European Commission President Jean-Claude Juncker said Tuesday that Turkey must meet all remaining conditions before the EU can open up visa-free travel.
His comments came a day after Turkish Prime Minister Ahmet Davutoglu warned that if the EU does not approve the visa liberalization by June then Turkey will not abide by its agreement to help stop the massive flow of migrants to Europe.
Davutoglu said he does not think there will be a problem, but stressed that the EU-Turkey agreement is a mutual one and it would be "unthinkable" for his country to carry out its part if Europe does not.
'A matter of criteria'
Juncker told the Parliamentary Assembly of the Council of Europe that since the March 18 agreement went into effect, the number of people making the sea crossing from Turkey to Greece has sharply decreased. But he said the EU will not rush or ease the visa regulation process with Turkey.
"Visa liberalization is a matter of criteria," he said. "The criteria will not be watered down in the case of Turkey."
Europe has been scrambling to respond to the influx of people arriving on its shores in the past few years, most of whom fled Syria, Afghanistan and Iraq.
Migrants carrying their belongings walk in the Athens port of Piraeus, April 7, 2016.
The International Organization for Migration says more than 1 million people have landed in Greece since the beginning of 2015. But that migration route, the most popular one, has been met by governments that do not want the extra people and have put in place measures to block their borders.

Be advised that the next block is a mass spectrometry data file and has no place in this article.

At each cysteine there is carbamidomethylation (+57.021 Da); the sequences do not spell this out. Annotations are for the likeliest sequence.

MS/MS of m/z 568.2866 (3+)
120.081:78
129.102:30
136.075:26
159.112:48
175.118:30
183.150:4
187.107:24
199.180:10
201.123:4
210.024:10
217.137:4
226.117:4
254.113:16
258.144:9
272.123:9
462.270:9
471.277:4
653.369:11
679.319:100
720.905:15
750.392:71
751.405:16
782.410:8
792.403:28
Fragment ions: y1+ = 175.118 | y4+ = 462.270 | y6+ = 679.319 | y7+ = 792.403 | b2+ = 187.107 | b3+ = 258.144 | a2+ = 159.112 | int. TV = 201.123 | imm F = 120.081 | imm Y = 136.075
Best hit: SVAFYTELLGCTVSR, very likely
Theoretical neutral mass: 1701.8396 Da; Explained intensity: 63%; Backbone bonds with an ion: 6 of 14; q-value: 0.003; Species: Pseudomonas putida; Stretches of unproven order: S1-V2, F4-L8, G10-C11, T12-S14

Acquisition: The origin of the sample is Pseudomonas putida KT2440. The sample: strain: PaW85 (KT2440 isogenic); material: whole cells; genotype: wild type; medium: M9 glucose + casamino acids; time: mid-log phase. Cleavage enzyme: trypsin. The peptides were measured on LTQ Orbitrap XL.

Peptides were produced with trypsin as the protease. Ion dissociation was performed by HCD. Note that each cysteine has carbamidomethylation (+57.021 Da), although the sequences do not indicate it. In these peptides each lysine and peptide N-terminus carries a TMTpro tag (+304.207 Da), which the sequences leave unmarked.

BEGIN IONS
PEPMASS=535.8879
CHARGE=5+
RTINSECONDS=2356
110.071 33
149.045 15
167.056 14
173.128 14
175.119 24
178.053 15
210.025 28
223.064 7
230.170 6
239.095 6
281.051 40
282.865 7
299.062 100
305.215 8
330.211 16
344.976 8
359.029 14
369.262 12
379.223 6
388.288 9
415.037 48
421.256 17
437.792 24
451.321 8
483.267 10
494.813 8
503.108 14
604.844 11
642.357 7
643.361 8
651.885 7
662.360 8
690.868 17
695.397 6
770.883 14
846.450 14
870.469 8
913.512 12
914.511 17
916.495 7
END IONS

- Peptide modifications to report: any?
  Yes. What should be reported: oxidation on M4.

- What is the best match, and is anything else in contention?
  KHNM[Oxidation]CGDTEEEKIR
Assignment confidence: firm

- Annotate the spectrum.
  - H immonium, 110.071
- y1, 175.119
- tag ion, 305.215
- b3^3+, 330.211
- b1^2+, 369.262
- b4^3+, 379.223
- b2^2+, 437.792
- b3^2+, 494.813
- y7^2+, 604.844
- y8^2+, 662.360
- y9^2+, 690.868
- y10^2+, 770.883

The EU-Turkey deal calls for Turkey to prevent migrants from departing on the sea routes and taking back those who illegally arrive in Europe. In exchange, Turkey gets aid and other benefits, such as visa-free travel in the EU for its citizens.
Officers from the European Union’s border protection agency, Frontex, lead a migrant as they get in a ferry in the port of Mytilini, Lesbos island , Greece, April 8, 2016.
The European Commission announced another $68 million in aid for the migrants sent back from Greece to Turkey, as well as $56 million in new funding for the millions of Syrian refugees who have fled to Turkey to escape the five-year civil war in their country.
A separate round of emergency aid is sending $94 million in fresh funding to Greece to help improve the living conditions for refugees there.